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Prayerbook Vocabulary Studies
September 4, 2008
© Rabbi Jack Moline

There are two different approaches to take to understanding this very familiar proper noun. Yisra'el (Israel) has referential meaning and inherent meaning. That is, when we say "Israel," we mean both the entity named Israel and the root meaning(s) of the word itself.Israel is the other name of our father Jacob, given when he wrestled with the nocturnal opponent before returning to his homeland. He became the father of thirteen, twelve of whom (not including his daughter Dinah) became the tribal patriarchs, giving us the name "b'nai yisra'el," Children of Israel or Israelites. The land in which those tribes were to settle became known as the Land of Israel, that is, the place where the Israelites dwell. In turn, we who are descended from the occupants of that land are known as the People Israel, "am yisra'el." And when the People Israel returned to the Land of Israel in 1948, they named the new nation the State of Israel, "medinat yisra'el." Context shines a light on which usage is intended, but no mention of Israel, however specific, is completely separate from all of the others.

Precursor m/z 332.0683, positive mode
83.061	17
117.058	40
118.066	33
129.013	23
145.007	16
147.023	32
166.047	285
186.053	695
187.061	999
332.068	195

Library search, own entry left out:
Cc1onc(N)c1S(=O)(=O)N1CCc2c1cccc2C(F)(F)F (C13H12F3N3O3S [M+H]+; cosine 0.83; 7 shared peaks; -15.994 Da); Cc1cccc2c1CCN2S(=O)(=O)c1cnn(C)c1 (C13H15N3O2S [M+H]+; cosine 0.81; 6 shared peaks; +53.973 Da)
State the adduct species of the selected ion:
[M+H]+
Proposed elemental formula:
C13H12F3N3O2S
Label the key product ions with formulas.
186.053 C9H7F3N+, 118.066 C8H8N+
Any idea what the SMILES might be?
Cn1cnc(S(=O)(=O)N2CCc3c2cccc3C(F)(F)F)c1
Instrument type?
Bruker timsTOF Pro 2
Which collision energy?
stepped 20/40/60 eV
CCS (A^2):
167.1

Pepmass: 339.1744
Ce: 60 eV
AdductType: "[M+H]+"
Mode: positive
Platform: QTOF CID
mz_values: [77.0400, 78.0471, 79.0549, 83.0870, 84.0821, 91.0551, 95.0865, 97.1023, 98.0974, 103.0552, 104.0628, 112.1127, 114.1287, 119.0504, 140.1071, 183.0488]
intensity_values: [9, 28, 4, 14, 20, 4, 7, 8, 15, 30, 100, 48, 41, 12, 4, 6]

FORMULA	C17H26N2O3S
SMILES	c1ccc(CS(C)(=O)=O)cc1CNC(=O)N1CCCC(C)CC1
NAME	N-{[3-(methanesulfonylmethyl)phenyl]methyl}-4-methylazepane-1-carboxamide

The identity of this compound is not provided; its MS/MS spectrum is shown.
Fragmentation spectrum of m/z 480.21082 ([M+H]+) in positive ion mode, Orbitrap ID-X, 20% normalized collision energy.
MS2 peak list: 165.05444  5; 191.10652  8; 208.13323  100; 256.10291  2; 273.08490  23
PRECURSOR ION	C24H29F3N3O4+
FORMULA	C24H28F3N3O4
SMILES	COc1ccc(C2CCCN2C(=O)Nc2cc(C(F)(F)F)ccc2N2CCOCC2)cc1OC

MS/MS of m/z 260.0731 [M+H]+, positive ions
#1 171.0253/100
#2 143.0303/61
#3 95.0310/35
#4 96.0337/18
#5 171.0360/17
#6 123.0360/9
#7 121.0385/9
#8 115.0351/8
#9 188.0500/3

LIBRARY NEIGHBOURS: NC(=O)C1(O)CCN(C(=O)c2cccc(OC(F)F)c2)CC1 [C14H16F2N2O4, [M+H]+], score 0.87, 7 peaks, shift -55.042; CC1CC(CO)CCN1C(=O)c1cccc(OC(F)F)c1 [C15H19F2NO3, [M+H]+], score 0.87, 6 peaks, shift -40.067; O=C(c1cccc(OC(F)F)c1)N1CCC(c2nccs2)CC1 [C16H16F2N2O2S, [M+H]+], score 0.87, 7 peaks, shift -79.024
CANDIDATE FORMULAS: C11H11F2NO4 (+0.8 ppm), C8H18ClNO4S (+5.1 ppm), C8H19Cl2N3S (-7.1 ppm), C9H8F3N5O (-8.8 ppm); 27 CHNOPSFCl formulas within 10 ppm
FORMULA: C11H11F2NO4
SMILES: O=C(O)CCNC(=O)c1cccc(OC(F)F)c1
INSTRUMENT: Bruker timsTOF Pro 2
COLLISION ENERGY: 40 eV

What does the word itself mean? The Bible explains Jacob's new name with the phrase "for you have struggled (sarita) with God (elohim) and men." In and of itself, it is as good an explanation as any, and carries with it the authority of Torah. However, just as the many referential meanings of Israel resonate with each other, Yisra'el resonates with other root meanings.

Jacob's grandmother was named Sarai, then Sarah, and it is impossible not to hear her memory in his name. Her name means "royalty" or "ruler." The small point that changes the letter "sin" to "shin" changes the inference from struggle or royalty to directness or straight, and combined with "el" at the end of the word makes a comment on God's dependability.

In other words, the meanings and inferences of "yisra'el" are as variegated as the people who are called "yisra'el."In the immediate context, "yisrael" is paired with "amkha," meaning "Your people Israel." The phrase "r'tzei adonai eloheinu b'amkha yisrael" is a poignant plea to God to want us as much as we want God. And something more....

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